This adventure blog has been compiled from our many 31-day adventures of Southern Africa over the years. Special thanks to Sharon Blyton who joined one of our 2014 adventures and for sharing her adventure story which is the basis for this blog.
To see the full route of this adventure clink here.
Day 1 Windhoek Arrival
As you approach the international airport in Windhoek it becomes clear how sparsely populated Namibia is, one can be forgiven for thinking the pilot is lining up for a remote bush landing strip as there is very little sign of much outside apart from vast landscape dotted with trees.
Entering Namibia is an easy experience with Australians not requiring any visas. It's just a bit of routine arrival paperwork before we are met by our transfer driver and we take the 45 minute drive to Londiningi Guest house in the suburbs of Windhoek where our adventure begins.
On our way to Londiningi we spot of our first bit of wildlife, two baboons wandering along the side of the road, our driver jokes that these two are locals and are famous for putting on a show for tourists arriving.
That evening we meet our local Self Drive Adventures guide, Dave and our other fellow travellers who are all equally as excited to be in Africa and looking forward to starting our adventure.
Dave our guide really knows his “shit”
Dave will be leading the convoy of 7 cars took us through our route and the arrangements for the next couple of days. I feel like we are in safe hands with Dave who was a paramedic in former life before he started exploring Africa and training fellow guides in this area.
After our briefing we head out for a group dinner at Joe’s Beerhouse which is a vibrant beer garden not to far away from Londiningi with a menu as exotic as it décor that included Oryx, Kudu, Zebra, Springbok, Crocodile and Ostrich. After a delicious dinner where we sampled some of these exotic flavors and got to know our fellow travellers we retired to the comfy and quiet surroundings of Londiningi to get a good night’s sleep.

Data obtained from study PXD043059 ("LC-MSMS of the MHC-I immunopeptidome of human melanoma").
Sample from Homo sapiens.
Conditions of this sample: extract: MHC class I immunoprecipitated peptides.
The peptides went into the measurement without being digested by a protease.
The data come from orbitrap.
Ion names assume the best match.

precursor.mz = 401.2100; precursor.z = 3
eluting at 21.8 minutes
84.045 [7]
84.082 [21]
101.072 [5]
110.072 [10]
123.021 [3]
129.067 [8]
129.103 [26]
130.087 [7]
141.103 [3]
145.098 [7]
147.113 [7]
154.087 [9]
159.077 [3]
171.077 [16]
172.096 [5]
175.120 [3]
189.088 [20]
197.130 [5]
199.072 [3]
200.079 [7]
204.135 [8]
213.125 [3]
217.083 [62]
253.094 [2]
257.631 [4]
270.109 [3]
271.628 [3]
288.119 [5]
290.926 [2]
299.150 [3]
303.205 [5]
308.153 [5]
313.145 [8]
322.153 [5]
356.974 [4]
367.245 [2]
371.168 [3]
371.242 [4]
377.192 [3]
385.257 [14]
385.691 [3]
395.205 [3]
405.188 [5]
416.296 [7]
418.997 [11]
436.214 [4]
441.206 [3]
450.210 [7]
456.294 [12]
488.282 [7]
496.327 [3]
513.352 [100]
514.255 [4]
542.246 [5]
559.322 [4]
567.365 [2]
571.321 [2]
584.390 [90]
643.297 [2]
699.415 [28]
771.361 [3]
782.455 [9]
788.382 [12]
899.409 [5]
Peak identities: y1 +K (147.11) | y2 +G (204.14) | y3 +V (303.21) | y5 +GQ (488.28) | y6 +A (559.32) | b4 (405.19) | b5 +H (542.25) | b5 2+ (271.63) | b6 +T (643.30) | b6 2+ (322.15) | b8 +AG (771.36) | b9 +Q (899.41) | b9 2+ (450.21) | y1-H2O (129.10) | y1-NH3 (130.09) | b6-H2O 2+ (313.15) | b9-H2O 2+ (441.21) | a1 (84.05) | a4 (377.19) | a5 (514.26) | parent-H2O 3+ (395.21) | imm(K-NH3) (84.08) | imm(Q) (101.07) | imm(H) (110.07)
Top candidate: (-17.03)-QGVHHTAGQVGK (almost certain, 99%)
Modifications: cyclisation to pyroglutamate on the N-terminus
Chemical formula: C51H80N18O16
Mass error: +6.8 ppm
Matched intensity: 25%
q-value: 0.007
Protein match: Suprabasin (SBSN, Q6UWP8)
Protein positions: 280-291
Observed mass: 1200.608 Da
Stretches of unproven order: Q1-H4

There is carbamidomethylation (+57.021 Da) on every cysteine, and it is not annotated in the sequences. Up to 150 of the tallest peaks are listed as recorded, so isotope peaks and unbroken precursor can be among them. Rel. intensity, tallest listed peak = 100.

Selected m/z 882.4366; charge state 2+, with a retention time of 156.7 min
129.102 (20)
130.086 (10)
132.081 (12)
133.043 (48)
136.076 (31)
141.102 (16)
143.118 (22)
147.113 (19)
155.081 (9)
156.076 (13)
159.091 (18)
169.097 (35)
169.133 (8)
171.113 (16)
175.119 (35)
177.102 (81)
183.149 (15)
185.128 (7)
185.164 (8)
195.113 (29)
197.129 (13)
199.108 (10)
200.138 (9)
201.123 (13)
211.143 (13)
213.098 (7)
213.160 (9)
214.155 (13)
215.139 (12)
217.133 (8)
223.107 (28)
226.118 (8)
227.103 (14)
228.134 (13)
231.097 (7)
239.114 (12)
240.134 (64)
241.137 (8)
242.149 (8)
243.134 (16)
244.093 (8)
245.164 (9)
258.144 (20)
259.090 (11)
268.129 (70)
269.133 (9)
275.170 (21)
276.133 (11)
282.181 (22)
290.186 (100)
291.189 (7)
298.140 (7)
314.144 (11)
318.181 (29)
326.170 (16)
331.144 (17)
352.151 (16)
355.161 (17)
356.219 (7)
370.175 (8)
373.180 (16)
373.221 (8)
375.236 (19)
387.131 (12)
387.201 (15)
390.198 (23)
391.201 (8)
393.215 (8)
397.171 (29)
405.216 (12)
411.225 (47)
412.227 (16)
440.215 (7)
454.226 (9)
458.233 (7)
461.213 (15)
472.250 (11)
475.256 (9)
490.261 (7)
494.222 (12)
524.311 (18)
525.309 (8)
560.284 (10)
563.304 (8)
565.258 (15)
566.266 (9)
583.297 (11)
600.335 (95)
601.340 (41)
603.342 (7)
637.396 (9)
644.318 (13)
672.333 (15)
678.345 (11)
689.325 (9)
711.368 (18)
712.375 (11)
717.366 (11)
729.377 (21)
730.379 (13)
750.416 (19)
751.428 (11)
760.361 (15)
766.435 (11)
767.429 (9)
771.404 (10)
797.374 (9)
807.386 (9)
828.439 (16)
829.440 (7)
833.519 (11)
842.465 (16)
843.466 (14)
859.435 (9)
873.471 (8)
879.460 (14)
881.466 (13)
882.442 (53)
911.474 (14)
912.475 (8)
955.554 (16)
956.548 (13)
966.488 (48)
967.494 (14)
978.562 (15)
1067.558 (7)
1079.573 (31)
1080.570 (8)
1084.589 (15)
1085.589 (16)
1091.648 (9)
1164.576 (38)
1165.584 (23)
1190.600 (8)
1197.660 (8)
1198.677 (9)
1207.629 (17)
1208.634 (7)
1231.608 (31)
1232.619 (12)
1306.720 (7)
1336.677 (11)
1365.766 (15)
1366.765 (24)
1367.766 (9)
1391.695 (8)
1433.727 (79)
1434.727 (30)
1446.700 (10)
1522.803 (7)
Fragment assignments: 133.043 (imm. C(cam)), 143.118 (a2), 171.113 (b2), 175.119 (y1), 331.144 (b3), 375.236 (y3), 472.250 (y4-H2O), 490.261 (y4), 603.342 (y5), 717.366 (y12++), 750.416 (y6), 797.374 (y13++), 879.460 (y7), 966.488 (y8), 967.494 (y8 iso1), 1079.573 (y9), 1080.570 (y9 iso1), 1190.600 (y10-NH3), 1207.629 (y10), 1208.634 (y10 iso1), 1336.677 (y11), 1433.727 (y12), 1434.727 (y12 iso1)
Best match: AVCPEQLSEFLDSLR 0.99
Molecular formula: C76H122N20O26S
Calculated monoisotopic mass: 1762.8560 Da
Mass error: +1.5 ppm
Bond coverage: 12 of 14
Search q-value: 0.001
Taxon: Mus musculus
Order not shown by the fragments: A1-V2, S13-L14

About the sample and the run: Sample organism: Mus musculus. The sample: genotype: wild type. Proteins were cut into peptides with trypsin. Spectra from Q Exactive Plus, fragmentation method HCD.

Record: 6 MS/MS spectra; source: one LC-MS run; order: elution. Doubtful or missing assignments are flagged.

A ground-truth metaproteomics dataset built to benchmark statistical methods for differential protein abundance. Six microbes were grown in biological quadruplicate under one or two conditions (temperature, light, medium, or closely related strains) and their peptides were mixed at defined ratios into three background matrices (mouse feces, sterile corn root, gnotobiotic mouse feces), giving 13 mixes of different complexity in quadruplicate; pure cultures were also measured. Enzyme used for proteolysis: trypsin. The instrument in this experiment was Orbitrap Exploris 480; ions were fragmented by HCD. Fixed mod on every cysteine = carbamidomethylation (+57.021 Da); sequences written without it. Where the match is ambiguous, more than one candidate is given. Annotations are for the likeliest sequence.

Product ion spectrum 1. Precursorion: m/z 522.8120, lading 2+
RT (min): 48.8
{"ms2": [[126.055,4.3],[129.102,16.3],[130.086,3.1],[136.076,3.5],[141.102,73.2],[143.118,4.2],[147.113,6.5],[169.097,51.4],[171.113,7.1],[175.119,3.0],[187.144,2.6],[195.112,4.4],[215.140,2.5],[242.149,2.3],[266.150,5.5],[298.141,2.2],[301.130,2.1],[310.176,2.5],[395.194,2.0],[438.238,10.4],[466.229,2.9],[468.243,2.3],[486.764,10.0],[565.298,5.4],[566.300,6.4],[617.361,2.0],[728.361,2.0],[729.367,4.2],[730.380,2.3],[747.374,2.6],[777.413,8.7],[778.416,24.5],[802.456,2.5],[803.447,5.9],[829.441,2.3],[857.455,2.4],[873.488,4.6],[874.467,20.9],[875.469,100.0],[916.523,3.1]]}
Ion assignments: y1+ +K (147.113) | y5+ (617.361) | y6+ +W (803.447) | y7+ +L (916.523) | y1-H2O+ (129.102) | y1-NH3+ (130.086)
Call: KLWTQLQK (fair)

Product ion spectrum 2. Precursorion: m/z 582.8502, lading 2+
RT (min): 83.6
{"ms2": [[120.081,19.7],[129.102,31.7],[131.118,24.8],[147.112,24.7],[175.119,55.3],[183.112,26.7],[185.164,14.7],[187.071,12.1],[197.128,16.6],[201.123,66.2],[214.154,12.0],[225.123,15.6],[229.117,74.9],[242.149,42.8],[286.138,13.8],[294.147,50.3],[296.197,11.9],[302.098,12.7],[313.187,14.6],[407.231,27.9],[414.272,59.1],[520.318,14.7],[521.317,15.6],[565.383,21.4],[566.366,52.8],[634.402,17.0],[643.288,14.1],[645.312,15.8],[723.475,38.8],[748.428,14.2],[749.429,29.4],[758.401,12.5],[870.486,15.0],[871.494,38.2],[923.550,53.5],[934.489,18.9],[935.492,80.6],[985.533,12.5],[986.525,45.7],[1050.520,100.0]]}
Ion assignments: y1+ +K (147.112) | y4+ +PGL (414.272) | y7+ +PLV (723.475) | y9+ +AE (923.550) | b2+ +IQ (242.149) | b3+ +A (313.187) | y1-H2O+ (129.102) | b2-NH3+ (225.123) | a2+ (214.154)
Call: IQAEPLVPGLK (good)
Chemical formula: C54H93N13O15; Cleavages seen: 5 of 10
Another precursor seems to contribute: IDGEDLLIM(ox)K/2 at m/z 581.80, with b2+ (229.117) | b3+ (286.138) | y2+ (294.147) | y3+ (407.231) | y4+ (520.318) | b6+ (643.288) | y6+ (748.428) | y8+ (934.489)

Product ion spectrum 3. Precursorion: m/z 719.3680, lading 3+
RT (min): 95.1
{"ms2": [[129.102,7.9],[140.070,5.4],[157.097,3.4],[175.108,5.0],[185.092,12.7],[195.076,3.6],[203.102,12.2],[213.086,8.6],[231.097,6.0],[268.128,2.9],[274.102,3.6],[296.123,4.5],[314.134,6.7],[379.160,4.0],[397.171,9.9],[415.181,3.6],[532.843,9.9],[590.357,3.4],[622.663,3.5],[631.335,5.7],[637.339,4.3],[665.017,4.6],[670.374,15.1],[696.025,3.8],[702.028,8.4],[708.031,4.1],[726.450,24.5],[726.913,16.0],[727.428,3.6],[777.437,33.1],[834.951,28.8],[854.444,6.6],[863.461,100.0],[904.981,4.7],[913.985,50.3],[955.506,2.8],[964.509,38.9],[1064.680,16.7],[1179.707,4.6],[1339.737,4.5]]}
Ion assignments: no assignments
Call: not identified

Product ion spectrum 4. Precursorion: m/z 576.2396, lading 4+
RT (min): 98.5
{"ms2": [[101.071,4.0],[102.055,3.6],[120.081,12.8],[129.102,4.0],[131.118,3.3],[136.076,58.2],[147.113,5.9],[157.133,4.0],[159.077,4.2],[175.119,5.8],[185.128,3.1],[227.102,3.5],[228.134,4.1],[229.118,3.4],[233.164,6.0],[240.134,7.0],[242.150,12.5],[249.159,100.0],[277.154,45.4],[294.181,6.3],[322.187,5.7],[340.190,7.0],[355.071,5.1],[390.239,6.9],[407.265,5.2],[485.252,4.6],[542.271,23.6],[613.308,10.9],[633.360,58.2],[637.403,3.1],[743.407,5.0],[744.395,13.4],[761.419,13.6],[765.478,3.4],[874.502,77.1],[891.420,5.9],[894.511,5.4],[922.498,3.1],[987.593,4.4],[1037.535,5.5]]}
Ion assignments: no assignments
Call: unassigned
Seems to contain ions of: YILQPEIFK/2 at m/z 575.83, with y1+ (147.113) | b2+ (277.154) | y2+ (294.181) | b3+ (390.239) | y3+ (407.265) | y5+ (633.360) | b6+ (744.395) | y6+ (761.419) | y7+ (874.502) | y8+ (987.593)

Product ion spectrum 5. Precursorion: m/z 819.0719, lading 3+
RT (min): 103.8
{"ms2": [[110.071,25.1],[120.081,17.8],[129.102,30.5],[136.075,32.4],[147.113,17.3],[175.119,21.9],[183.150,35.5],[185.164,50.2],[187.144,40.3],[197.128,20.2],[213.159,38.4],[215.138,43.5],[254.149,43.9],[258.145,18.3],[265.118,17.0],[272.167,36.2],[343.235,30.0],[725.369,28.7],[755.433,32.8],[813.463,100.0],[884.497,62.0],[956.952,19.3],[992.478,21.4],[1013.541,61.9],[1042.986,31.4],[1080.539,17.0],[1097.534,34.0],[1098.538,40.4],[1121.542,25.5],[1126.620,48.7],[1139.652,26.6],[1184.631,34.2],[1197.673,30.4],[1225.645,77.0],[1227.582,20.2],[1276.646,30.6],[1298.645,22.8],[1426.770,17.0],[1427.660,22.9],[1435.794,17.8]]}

Day 2 Windhoek Car Collection
After an early start and delicious cooked breakfast, we were on the way to collect the rental 4x4’s that we would be calling home for the next 30 days of our adventure.
Collecting the 4x4 took a couple of hours. We went through a demonstration of how all the equipment worked and worked through our checklist to make sure nothing was left behind. After collecting the car, it was off the shops to do a stock up of supplies for our days out in the wilderness.
Enjoying the the demo of our rental 4x4
The Spar Supermarket in Windhoek had a fantastic selection of food that included a range of different meats that are vacuum packed for a long journey, long life bread, delicious cheeses and most of all, the regular supplies you would find in an Australian supermarket. There is a bottle store with a great selection of tasty South African wines and Windhoek larger the local beer which is very refreshing. In the afternoon we all packed our cars to head out early the next morning.
Stocking up in Windhoek and packing the cars
Day 3 Windhoek to Tautona Camp Botswana
After a quick group photo, we started on our adventure into the African wilderness. We began to see our first signs of wildlife just into our drive after a quick stop for morning tea. A few more Baboons along with Warthogs and Yellow Hornbills.
Wildlife on our way to Botswana
We had pre-arranged a packed lunch with Londiningi which came beautifully wrapped in a little brown bag and enjoyed this on the road just before we reached the border between Namibia and Botswana. Dave guided us through the border and paperwork and in under 30 minutes we were officially in Botswana.
Although we are travelling in the winter of Southern Africa, it is still quite warm around midday at about 30 degrees. By mid-afternoon, we arrive at Tautona camp just outside the small village of Ghanzi, and as dusk approaches, we gather around the campfire for our first happy hour under the African stars.
African Sunsets are the best
Day 4 Tautona Camp to Audi Camp
Our route today took us from the dry landscape of Ghanzi to Maun the unofficial Safari capital of Botswana as many tourists use the town as a launchpad to explore that surrounding Chobe and Savuti national parks. The town's name is derived from the local Seyei dialect and translates in “The place of river reeds” it is aptly named as Maun sits on the Thamalakane River which flows in the famed Okavango Delta.
When we first booked our adventure, we opted to do one of the extra activities, a scenic flight over the Okavango Delta in a small fixed-wing aircraft. On this flight we got to see the expanse of the Delta and spotted some wildlife from above included our first herd of Elephants.
The Okavango Delta by air (thanks Erwin Wong)